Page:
Common Questions

Childhood Exercise

By: Brittaine Davis, PA-C

Exercise is not always easy. It takes time, effort, and sometimes sitting on the couch and binge watching Netflix sounds a lot more life giving than going on a run. However, studies show us time and time again that the benefits of exercising far outweigh the costs.

For adults and children alike, physical activity strengthens muscles and bones, prevents excess weight gain, and reduces the risk of diabetes, cancer, and other conditions. Perhaps even more importantly, physical activity is also directly correlated to a positive mental state. Physical activity can drastically improve one’s ability to manage anxiety and depression, boost self-esteem, and sharpen cognitive skills.  We also know that exercise increases endorphins which is fundamental in building good mental health for anyone, at any age.

If you are able, it is important to model a pattern of consistent physical activity in your own life so that your child can see what a healthy lifestyle looks like. Many children emulate their care taker’s behaviors and teaching a child a healthy habit such as exercise is truly a gift that will keep on giving.

But where is a good place to even begin your child’s fitness journey? Here are some helpful guidelines that will point you and your family in the right direction…

Best practices for engaging in exercise with your children:

  • Children should be active for 60 minutes on most days of the week (broken into shorter sessions if needed).
  • Make it fun and enjoyable! It is important to create a positive environment around physical activity. Children should never be forced into playing a sport or engaging in an exercise as it may create a negative connotation surrounding physical activity.
  • Be adaptable. Every child is different and will bring their own set of strengths and weaknesses to the table. Most children, if given the ability to explore various activities and methods, will find some form of physical activity that they find enjoyable.
  • Don’t overthink it. Your child’s exercise for the day could include playing hop scotch outside with chalk, running laps around your home, and/or swinging on a swing. You do not have to have the world’s best equipment (or curriculum) to engage in productive physical activity with your children.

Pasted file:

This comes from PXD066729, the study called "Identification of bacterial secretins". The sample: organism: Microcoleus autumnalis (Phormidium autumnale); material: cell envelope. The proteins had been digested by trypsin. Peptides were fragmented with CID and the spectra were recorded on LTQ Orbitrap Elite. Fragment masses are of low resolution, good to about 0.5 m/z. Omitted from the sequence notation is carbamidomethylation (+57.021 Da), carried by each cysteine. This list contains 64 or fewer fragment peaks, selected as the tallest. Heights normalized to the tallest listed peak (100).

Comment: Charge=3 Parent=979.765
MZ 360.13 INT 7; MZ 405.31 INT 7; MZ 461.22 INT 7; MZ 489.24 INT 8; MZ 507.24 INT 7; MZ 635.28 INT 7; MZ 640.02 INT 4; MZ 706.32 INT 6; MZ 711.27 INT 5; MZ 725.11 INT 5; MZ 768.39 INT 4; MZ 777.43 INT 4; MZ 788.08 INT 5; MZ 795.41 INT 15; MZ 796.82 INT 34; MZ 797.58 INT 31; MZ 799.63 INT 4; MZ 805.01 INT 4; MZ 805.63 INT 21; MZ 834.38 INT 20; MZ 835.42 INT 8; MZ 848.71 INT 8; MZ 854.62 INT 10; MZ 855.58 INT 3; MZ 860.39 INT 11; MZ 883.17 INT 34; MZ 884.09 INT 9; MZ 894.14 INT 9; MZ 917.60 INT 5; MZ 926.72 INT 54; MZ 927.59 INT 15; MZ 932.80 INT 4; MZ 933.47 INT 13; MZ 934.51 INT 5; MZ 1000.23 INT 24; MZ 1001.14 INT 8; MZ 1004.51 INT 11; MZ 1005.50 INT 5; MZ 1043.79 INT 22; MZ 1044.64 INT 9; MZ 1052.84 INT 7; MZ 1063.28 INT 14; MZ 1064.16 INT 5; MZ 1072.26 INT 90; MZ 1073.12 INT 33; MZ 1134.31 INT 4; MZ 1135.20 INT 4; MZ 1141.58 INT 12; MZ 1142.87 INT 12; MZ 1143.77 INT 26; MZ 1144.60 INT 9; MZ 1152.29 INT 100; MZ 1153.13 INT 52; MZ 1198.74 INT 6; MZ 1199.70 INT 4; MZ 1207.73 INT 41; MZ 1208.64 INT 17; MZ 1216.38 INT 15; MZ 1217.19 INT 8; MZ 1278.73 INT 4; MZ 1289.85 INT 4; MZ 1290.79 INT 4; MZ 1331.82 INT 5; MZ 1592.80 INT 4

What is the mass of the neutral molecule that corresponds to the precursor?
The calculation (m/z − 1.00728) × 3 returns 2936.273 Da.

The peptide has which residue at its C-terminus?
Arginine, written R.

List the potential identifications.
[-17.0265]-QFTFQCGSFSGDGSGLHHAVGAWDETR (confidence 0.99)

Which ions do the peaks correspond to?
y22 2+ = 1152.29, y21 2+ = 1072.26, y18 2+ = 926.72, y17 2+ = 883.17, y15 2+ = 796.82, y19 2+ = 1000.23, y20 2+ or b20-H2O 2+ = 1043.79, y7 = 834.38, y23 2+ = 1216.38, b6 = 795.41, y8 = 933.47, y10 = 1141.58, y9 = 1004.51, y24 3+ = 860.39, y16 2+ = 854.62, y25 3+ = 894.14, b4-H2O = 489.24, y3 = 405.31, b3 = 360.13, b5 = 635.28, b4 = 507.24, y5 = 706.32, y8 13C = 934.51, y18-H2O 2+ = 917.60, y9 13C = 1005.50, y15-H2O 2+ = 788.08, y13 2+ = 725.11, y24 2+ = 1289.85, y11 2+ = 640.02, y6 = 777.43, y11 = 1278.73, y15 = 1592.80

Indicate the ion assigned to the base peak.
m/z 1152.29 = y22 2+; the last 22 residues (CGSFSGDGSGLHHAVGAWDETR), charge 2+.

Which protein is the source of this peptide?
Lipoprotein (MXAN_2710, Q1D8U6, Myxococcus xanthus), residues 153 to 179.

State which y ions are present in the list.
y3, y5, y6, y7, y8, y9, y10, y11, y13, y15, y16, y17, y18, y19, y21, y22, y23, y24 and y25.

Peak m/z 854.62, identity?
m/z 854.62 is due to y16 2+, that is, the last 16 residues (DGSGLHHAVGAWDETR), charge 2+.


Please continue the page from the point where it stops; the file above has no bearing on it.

•  As always, be safe. Supervision is vital for safety while children are participating in physical activity. While accidents can always happen, setting up boundaries and rules for your family can help to eliminate various hazards.

Exercise at any age:

  • Preschool: Focus on activities that help them continue to develop motor skills. Kicking or throwing a ball, playing tag, or even just hopping on one foot are great forms of physical exercise for this young age. As they approach years four, five, and six, riding a trike or bike with training wheels (and a helmet of course) can be a great activity as well. Organized sports are not recommended at this age.
  •  School age: Think about engaging in activities that make them feel successful. Also try to keep their attention away from sedentary activities like TV/computer/iPad. Traditional sports (baseball, basketball, soccer), martial arts, walking, hiking, biking, and playing outside are all encouraged at this age as well.

No matter your child’s fitness personality, all kids have the ability to be physically active. With a parent’s example, encouragement, and assistance in making physical activity a priority, children can develop a lifelong love of exercise!

Until next time,

Brittaine Davis

Parkside Provider, former competitive cheerleader, current wanna be Clemson cheerleader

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